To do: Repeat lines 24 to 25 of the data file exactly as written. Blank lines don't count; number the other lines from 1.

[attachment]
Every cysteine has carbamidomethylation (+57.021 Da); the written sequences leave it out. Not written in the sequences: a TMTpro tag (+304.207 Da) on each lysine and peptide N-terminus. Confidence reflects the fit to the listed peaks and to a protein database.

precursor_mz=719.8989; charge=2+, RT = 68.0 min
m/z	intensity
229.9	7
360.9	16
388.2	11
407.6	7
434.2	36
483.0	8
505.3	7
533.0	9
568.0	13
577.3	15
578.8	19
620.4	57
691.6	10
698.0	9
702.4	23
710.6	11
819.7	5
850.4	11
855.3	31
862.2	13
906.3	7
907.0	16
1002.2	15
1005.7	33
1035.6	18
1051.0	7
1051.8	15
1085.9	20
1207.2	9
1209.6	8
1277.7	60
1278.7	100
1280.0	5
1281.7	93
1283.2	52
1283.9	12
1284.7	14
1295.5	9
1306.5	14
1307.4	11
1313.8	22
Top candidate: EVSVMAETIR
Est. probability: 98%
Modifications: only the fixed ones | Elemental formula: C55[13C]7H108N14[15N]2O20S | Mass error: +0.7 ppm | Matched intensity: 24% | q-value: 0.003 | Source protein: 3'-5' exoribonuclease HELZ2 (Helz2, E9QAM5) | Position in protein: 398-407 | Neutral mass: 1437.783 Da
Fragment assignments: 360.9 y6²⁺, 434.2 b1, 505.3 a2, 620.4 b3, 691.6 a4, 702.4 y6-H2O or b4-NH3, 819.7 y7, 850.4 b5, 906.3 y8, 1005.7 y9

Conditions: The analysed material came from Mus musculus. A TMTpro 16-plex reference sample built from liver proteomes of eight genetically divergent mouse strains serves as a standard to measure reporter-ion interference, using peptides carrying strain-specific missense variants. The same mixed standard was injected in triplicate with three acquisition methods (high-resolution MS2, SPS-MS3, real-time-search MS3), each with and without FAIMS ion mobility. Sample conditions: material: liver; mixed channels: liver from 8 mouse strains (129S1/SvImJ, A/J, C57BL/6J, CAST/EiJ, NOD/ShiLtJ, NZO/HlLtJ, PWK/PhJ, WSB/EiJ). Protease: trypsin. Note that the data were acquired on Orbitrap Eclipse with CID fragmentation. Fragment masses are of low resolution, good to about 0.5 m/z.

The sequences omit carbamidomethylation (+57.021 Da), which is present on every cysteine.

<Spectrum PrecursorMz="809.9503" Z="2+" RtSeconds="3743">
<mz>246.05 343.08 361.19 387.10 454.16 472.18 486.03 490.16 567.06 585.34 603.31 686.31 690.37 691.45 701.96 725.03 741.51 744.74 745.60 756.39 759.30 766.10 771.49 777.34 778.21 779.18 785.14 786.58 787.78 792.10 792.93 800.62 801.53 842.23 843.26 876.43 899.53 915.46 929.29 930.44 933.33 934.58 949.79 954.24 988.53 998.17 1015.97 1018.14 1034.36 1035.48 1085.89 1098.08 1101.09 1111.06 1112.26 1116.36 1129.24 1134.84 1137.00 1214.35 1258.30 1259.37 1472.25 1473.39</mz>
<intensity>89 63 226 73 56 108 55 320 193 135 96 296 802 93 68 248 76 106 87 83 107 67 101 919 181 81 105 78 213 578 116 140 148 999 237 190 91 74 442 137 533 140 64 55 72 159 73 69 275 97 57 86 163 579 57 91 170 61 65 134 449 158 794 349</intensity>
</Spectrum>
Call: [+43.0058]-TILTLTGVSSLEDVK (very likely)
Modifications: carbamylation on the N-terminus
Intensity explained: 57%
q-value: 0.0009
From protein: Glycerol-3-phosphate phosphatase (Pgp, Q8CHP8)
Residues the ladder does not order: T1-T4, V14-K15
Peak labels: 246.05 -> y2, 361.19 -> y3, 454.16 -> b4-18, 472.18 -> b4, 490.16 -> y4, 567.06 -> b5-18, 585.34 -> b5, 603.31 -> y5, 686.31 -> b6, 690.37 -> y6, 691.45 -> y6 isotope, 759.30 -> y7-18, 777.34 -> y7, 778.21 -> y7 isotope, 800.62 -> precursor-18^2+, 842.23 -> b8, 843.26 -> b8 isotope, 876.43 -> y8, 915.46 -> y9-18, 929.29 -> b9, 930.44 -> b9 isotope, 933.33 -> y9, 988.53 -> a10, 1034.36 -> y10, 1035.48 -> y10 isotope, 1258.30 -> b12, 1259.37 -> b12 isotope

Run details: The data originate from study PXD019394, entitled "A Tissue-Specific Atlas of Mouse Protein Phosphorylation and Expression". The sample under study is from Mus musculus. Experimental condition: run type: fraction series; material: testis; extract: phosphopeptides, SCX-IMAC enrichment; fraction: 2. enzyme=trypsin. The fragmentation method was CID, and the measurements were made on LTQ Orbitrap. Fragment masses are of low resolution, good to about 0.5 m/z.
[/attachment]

906.3	7
907.0	16